May 2003
Volume 44, Issue 13
ARVO Annual Meeting Abstract  |   May 2003
Evaluation of the Performance of the Posterior Edge Tracker of the Orbscan II Corneal Topographer
Author Affiliations & Notes
  • C.J. Roberts
    Ophthalmology and Biomedical Engineering, The Ohio State University, Columbus, OH, United States
  • A. Mahmoud
    Ophthalmology, The Ohio State University, Columbus, OH, United States
  • D. Castellano
    Ophthalmology, The Ohio State University, Columbus, OH, United States
  • Footnotes
    Commercial Relationships  C.J. Roberts, Bausch & Lomb F, C, R; A. Mahmoud, None; D. Castellano, None.
Investigative Ophthalmology & Visual Science May 2003, Vol.44, 2543. doi:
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      C.J. Roberts, A. Mahmoud, D. Castellano; Evaluation of the Performance of the Posterior Edge Tracker of the Orbscan II Corneal Topographer . Invest. Ophthalmol. Vis. Sci. 2003;44(13):2543.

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      © ARVO (1962-2015); The Authors (2016-present)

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Abstract: : Purpose: The Orbscan Corneal Topographer (Bausch & Lomb) is widely used in the refractive surgery community since it is the only commercially available system capable of mapping a large portion of the posterior corneal surface. However, the system performance has never been evaluated for accuracy of the posterior edge extraction algorithm. Methods: A retrospective study was performed on 12 eyes of 6 patients where Orbscan II Corneal Topography had been acquired and the slit images saved, both before and one month after LASIK using the Summit Apex Plus excimer laser and the SKBM microkeratome. Slit images were reprocessed using version 3.0 after disabling the Orbscan autoeditor in order to evaluate the performance of the edge tracker. Under these conditions, the Orbscan software displays green lines overlaid on top of the slit images, demonstrating the location of both the anterior and posterior edges, as identified by the edge tracking algorithm. Lastly, for a single case where the Orbscan exam had been acquired and the slit images saved under version 2.0, the same set of slit images were reprocessed with both version 2.0 and version 3.0 of the software. Results: Examination of the slit images demonstrated greater corneal scatter post-operatively, which caused the version 3.0 edge extraction algorithm to identify and begin tracking a low contrast posterior corneal edge outside of the pupil, and then "get lost" as it crossed the pupil margin where contrast in the posterior edge sharply increased. The 3.0 edge tracking algorithm consistently moved into the corneal stroma, seeking a lower contrast edge, only in the post-operative images. For the post-op case of the slit images processed with both version 2.0 and 3.0, there was greater than 40 microns difference in the central elevation of the extracted posterior surface that could be attributed to inaccurate tracking by the algorithm used in version 3.0. Conclusions: The posterior surface edge tracker in version 3.0 of the Orbscan software is not "tuned" to the higher scatter conditions in the post-LASIK cornea, which generates artificially "low" pachymetry values, as well as artificially "high" central elevation in the posterior cornea which might be misinterpreted as ectasia. The edge tracker has adequate performance in pre-operative slit images, as well as in software version 2.0 which is no longer available.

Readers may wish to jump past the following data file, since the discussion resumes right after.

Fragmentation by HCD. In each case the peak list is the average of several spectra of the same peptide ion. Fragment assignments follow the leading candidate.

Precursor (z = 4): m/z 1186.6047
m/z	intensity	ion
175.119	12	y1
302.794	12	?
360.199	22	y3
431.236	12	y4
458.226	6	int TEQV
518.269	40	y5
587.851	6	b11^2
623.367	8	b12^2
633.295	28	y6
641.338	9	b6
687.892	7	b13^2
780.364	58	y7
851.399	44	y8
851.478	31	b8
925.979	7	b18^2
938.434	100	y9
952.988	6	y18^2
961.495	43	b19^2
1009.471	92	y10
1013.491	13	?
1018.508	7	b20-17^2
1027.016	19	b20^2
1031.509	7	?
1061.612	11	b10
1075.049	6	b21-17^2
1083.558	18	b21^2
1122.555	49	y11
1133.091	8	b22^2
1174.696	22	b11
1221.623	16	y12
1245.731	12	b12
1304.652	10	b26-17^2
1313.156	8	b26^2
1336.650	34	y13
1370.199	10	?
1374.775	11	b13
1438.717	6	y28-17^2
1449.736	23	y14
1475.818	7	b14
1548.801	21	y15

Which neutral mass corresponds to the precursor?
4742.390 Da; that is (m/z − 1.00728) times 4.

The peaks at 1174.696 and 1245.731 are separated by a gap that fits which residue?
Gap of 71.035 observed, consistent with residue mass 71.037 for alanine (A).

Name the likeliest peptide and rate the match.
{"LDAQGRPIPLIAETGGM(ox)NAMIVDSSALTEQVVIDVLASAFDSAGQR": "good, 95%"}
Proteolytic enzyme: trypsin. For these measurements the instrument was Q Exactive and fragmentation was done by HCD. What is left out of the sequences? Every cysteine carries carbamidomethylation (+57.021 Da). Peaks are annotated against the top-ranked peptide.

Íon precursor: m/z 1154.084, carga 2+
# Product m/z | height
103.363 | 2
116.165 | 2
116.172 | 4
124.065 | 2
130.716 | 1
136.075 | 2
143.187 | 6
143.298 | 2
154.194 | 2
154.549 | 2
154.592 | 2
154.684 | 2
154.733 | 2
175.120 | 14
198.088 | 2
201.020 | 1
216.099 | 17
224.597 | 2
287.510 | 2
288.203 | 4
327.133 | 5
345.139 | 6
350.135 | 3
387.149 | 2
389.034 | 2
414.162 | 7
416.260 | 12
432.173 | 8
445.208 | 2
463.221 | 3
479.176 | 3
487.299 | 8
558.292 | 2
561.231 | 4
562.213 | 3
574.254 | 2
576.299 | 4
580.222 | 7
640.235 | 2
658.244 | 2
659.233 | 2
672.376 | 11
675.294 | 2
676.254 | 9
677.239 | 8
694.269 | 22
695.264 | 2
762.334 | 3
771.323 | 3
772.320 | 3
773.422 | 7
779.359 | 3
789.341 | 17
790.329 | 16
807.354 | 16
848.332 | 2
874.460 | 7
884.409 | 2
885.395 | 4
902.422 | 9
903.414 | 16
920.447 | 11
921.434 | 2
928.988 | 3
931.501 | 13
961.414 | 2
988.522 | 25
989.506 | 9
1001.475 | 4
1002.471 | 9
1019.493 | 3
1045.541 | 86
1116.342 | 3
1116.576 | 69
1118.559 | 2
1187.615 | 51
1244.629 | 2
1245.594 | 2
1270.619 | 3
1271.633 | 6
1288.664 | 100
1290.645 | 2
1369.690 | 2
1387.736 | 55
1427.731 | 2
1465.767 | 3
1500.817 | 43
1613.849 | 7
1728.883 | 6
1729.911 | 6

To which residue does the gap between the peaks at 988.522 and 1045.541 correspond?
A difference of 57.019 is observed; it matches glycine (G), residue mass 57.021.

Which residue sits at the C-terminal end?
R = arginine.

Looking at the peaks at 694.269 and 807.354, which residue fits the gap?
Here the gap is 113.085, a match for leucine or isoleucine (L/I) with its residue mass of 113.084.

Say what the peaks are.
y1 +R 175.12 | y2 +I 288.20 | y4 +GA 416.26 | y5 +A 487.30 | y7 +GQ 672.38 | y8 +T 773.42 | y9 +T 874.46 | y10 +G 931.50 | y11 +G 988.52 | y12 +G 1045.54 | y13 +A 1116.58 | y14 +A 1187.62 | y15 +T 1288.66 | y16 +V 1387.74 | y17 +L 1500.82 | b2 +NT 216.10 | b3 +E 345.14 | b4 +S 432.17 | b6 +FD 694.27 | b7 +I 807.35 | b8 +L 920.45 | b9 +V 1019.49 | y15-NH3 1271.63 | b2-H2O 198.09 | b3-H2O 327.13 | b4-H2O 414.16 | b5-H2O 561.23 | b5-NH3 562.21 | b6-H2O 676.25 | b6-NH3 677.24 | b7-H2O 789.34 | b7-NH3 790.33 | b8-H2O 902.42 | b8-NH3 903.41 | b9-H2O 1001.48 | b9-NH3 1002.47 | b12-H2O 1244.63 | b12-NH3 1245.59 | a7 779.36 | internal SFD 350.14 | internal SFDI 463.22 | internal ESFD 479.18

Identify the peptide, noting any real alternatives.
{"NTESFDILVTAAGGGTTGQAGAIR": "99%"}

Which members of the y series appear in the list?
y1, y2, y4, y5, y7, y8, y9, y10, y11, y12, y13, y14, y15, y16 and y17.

Keywords: refractive surgery: corneal topography • topography • imaging methods (CT, FA, ICG, MRI, OCT, RTA, S 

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